"Already Dead", a song by Ronnie Radke from the mixtape Watch Me

Boston Blackie (guitarist)

Benjamin Joe "Bennie" Houston (November 6, 1943 – July 11, 1993), known by his stage name of Boston Blackie, was an American Chicago blues guitarist, singer, and bandleader.

Houston was born in Panola, Sumter County, Alabama in the Black Belt. The ninth of eleven children, he grew up in the farmhouse built by his father, a farmer, barber, carpenter, and bricklayer. He began playing guitar by age six. In 1962 he moved to Chicago where three of his brothers had already relocated and formed a band (Sweetman and the Sugar Boys), which he joined.The band broke up following the death of his brother Nathanial, and Houston – briefly taking the stage name Dog Man – worked various gigs as he honed his craft in the 1960s and 1970s. He backed Johnny B. Moore and Lee "Shot" Williams at the Majestic Lounge, Little Milton at Pepper's Lounge, and played at various times with Magic Sam, Otis Rush, Freddie King, Kansas City Red, Hubert Sumlin, Homesick James, Jimmy Dawkins, Little Walter, and Eddie Shaw. His stage name is based on fictional pulp noir hero Boston Blackie; Houston was also exceptionally dark-skinned, given to playfully challenging the audience to send up a blacker person, a game he never lost.Houston developed an aggressive, raw, and hard-edged style, informed by the work of Magic Sam, Otis Rush, Elmore James, Little Milton, and Bobby Blue Bland. He performed at all the West Side delta blues clubs. At the time of his death his Boston Blackie Blues Band was regularly appearing at Mr. Tee's Lounge, the Delta Fish Market, and the Guess Who Lounge.Houston was shot dead in Chicago by blues singer Tail Dragger Jones. Jones claimed self-defense and that Houston, who claimed that Jones owed him money, had confronted him with a knife, but Jones was convicted of second-degree murder and served seventeen months in prison.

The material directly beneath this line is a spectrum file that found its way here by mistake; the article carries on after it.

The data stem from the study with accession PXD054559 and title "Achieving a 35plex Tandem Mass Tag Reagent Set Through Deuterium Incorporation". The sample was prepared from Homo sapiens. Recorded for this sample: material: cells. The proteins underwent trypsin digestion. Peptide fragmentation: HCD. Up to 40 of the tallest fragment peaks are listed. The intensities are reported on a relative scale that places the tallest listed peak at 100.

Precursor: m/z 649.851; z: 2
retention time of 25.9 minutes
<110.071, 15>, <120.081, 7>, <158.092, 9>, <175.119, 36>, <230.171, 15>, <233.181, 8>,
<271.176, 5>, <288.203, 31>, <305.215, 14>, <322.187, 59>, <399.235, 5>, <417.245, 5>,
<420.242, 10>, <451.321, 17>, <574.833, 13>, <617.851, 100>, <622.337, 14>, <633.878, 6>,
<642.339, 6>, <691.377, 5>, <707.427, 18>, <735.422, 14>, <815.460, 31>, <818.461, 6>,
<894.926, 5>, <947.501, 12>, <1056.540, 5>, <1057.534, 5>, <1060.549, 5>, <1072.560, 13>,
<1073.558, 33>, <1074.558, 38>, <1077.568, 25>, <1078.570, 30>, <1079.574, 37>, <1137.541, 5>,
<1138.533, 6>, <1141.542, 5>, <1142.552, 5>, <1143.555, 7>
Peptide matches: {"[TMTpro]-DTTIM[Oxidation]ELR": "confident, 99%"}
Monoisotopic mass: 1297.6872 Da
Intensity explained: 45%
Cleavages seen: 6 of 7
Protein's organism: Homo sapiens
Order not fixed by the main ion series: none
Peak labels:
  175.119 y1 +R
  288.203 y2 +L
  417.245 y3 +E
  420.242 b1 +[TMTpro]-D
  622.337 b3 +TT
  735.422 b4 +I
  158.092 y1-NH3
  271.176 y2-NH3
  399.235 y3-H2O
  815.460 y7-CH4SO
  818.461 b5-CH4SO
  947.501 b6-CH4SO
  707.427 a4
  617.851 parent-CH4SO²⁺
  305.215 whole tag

Every Last Drop

Every Last Drop is a 2008 pulp-noir/horror novel by American writer Charlie Huston. It is the fourth novel in the Joe Pitt Casebooks, following Half the Blood of Brooklyn. The series follows the life of the New York vampyre Joe Pitt, who works sometimes as an enforcer for various vampyre factions in New York and sometimes as a sort of detective.

Fall Guy (1947 film)

Fall Guy is a 1947 American crime film noir directed by Reginald Le Borg. The drama features Leo Penn, Robert Armstrong and Teala Loring. The film is based on Cornell Woolrich's short story, "Cocaine."

Half the Blood of Brooklyn

Half the Blood of Brooklyn is a 2007 pulp-noir / horror novel by American writer Charlie Huston. It is the third novel in the Joe Pitt Casebooks, following No Dominion. The series follows the life of the New York vampyre Joe Pitt, who works sometimes as an enforcer for various vampyre factions in New York and sometimes as a sort of detective.